Apple’s iBooks see the most improvement, with the Power PC G4 processor speeds bumping up to 1.33 GHz in the model with the 12-inch screen, and 1.42 GHz in the model with the 14-inch screen. The new iBooks also pick up the ATI Mobility Radeon graphics controller with 32 MB of video RAM and both built-in Airport Extreme (802.11g) and Bluetooth wireless connectivity. Most interestingly, however, the revised iBooks have inherited two cool Apple-only technologies from the higher-end PowerBook line: the scrolling trackpad and Sudden Motion Sensor. The scrolling trackpad offers a customizable way to scroll through any active window just by touching two fingers to the trackpad instead of one; the Sudden Motion Sensor senses rapid changes in the computer’s axis and/or acceleration and instantly parks the hard drive’s heads, reducing the risk of damage or data loss from a fall or sudden shock while the computer is running. Prices for the new iBooks start at $999 for the 12-inch model and $1,299 for the 14-inch model; several built-to-order options are available, including a slot-loading version of the DVD-burning SuperDrives for the 14-inch model. All iBooks ship with Mac OS X 10.4 Tiger and Apple’s iLife ’05 application suite pre-installed.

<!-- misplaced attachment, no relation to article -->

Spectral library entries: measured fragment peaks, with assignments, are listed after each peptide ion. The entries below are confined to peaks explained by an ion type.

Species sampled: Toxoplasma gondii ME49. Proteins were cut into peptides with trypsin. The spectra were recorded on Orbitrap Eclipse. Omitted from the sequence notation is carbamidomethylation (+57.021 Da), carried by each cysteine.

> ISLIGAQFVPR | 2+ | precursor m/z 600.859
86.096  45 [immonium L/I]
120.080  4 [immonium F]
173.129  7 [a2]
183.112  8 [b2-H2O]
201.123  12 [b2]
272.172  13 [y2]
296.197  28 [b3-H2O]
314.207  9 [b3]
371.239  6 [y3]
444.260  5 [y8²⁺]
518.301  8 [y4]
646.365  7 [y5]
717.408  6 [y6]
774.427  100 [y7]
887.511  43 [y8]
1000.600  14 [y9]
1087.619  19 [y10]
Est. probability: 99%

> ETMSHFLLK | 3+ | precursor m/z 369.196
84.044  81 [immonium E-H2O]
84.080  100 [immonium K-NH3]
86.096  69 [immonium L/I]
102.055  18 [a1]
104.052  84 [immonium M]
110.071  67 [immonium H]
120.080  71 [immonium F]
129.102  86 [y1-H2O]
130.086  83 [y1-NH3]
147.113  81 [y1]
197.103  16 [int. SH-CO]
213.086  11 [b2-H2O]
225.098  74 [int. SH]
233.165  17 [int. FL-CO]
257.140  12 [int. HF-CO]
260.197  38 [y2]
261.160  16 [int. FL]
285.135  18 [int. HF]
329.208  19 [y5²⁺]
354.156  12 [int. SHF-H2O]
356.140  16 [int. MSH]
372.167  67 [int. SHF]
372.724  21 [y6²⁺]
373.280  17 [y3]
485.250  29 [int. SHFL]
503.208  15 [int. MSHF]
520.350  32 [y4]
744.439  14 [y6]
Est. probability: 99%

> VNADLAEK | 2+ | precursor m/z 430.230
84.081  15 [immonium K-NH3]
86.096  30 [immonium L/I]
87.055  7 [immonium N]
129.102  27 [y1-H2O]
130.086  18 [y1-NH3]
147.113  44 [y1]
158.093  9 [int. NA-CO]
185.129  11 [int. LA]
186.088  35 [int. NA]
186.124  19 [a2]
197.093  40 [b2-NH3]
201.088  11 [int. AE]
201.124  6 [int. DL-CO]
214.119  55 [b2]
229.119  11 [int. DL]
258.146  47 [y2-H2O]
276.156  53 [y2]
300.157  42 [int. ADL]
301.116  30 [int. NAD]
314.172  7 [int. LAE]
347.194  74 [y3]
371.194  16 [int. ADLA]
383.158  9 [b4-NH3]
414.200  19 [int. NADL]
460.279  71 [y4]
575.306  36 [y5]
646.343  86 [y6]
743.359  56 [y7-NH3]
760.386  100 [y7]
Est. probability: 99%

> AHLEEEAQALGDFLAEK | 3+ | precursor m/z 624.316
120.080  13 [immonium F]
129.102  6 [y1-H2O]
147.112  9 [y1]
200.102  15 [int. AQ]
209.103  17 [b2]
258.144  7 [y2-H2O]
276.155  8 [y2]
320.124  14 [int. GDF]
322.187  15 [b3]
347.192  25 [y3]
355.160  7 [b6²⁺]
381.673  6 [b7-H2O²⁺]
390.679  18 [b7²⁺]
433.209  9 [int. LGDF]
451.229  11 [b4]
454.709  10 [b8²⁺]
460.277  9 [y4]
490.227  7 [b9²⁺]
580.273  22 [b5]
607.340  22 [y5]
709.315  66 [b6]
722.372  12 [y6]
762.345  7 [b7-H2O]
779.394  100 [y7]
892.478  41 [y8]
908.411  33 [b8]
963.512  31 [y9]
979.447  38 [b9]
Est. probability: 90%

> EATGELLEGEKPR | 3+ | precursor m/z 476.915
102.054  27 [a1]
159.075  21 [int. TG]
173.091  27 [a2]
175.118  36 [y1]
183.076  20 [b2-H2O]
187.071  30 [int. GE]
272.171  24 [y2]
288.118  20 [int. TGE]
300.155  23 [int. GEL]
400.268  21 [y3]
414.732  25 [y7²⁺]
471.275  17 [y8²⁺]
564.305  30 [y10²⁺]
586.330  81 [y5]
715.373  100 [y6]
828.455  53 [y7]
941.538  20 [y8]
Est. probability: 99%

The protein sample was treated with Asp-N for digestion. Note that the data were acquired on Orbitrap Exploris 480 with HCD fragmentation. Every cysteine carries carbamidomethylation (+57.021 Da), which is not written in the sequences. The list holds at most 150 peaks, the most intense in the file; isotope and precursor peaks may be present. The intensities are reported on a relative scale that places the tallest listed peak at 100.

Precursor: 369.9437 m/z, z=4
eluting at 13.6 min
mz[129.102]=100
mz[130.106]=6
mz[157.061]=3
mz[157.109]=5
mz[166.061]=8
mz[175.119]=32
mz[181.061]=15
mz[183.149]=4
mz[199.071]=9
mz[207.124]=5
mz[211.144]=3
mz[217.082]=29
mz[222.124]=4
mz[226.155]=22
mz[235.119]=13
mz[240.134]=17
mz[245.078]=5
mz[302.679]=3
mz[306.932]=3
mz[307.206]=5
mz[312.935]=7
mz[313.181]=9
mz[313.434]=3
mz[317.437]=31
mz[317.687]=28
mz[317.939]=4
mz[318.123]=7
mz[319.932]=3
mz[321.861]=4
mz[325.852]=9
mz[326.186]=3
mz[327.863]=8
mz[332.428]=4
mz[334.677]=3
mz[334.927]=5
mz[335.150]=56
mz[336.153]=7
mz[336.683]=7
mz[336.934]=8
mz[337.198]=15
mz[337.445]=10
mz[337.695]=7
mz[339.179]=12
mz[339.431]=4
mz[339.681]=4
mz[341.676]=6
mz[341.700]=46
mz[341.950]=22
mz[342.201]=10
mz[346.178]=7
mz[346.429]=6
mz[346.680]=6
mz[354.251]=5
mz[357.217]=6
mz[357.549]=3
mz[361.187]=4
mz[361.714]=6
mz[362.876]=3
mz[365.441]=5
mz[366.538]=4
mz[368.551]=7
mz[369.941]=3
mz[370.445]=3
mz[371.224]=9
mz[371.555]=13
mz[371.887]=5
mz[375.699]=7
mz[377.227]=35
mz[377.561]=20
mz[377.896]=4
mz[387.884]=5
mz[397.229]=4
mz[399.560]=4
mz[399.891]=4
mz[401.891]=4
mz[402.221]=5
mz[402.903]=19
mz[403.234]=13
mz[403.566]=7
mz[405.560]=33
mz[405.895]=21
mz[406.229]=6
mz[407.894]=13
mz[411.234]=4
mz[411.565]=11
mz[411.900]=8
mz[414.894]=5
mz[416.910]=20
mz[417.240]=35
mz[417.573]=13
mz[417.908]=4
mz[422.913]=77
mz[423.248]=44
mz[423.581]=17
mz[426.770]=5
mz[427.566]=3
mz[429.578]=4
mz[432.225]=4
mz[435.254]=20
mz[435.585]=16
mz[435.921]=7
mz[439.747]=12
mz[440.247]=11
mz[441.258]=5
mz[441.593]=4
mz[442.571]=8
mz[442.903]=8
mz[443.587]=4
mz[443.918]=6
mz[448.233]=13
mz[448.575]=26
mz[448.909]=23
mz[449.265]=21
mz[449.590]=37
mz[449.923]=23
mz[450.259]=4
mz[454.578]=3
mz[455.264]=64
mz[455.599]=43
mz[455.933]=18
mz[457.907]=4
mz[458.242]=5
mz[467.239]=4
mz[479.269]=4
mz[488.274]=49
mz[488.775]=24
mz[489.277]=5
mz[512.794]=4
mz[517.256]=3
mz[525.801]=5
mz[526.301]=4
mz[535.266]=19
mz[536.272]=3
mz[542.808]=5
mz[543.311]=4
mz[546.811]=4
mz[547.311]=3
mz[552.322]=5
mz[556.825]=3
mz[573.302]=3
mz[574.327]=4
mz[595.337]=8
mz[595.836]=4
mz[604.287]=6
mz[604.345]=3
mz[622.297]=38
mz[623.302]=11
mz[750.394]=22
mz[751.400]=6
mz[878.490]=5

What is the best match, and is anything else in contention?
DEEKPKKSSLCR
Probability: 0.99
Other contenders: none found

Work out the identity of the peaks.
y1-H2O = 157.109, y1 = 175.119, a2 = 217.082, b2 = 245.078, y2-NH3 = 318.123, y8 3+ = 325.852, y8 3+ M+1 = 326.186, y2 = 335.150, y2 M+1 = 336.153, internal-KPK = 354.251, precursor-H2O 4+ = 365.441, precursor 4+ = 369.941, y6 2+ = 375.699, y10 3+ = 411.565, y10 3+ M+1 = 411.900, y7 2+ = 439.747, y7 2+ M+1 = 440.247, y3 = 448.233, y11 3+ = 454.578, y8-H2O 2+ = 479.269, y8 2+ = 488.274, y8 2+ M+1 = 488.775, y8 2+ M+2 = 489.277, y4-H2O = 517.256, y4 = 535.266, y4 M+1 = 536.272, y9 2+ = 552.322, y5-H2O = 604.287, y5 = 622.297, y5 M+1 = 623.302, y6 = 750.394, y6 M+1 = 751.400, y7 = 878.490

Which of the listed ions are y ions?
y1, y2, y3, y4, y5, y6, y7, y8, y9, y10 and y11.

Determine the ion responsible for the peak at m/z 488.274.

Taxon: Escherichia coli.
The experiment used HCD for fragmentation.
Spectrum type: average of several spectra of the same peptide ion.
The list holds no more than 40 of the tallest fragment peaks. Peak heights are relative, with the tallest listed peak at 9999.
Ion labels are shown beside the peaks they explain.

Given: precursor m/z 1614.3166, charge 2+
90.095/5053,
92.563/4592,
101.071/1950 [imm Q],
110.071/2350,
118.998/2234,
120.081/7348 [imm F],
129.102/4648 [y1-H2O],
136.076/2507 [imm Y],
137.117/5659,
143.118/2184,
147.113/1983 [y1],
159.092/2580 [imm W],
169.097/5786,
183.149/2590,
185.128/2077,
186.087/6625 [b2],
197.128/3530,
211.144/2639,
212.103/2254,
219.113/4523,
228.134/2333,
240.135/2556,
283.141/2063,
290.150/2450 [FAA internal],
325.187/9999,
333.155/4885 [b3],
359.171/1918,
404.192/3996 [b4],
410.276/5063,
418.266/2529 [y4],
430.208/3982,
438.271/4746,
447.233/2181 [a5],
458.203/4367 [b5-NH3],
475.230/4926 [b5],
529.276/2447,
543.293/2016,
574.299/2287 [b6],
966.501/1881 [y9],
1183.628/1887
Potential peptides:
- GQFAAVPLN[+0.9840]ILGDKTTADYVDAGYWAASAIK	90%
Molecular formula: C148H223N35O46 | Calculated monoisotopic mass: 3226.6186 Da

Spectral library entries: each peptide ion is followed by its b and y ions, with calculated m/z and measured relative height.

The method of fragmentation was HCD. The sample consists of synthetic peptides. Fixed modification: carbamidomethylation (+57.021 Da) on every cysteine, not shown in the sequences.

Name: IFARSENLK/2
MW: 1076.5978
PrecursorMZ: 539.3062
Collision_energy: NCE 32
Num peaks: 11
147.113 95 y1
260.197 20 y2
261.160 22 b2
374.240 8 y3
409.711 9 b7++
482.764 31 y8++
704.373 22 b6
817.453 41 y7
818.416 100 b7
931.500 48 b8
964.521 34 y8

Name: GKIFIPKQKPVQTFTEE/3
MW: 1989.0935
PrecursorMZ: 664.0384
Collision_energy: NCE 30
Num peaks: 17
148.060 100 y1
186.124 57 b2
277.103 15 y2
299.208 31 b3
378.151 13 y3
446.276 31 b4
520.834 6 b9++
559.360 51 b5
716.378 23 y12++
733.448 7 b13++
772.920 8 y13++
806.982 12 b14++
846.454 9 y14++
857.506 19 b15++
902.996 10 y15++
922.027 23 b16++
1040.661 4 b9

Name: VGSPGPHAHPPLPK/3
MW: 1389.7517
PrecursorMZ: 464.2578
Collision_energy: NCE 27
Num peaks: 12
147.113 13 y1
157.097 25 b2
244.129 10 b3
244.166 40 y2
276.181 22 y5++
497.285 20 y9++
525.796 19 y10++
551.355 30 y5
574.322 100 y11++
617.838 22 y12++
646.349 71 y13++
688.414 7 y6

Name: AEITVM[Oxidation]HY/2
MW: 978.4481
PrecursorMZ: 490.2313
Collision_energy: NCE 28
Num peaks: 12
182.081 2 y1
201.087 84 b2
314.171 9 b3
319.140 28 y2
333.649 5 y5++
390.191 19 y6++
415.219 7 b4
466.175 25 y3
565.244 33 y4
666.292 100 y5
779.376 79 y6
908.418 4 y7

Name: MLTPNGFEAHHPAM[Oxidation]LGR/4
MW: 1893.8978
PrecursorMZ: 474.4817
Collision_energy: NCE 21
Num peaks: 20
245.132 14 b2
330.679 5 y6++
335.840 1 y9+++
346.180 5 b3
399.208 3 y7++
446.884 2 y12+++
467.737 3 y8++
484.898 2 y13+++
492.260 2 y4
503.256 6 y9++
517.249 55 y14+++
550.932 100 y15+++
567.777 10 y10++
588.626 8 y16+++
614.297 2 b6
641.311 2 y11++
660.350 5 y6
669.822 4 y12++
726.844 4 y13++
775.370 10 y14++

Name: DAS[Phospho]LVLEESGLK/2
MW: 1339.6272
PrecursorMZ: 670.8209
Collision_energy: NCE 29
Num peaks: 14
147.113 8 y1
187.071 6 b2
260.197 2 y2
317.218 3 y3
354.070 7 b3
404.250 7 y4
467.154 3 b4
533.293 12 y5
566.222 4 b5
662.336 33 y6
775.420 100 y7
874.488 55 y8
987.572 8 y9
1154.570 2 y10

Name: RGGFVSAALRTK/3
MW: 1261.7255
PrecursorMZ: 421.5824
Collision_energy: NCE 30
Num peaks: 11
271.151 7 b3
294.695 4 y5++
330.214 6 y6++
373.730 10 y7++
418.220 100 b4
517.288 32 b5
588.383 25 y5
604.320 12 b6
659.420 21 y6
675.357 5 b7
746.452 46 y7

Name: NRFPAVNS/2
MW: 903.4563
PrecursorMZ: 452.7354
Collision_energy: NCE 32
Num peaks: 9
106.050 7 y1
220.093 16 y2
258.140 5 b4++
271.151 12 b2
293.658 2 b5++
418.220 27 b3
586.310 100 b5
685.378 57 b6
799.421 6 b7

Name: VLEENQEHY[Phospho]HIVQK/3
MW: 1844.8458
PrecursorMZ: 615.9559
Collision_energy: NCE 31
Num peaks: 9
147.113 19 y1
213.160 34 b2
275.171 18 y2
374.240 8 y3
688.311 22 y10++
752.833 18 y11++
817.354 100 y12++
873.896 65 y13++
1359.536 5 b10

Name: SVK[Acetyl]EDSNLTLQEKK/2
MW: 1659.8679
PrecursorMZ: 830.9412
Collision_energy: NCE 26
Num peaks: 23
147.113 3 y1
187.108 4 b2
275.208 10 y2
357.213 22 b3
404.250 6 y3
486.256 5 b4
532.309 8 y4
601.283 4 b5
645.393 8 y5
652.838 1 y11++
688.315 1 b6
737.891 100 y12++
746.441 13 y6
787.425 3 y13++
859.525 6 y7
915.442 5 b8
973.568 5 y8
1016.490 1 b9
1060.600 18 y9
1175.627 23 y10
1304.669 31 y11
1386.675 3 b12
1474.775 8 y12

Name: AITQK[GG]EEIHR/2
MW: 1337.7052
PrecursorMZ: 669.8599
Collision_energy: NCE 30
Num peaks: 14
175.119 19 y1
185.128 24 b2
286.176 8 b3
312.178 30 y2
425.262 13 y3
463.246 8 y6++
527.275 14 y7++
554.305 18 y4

Apple also revised its tiny Mac minis today, doubling the default amount of RAM from the previously-paltry 256 MB to a barely-adequate 512 MB across the line, and adding Airport Extreme (802.11g) and Bluetooth connectivity as defaults on the top two configurations in the Mac mini product line. Pricing remains unchanged, with the base Mac mini starting at a mere $499—bring your own keyboard and monitor—up to $699 for a tricked-out version with the DVD-burning SuperDrive. Mac minis also ship with Mac OS X 10.4 Tiger and iLife ’05 pre-installed.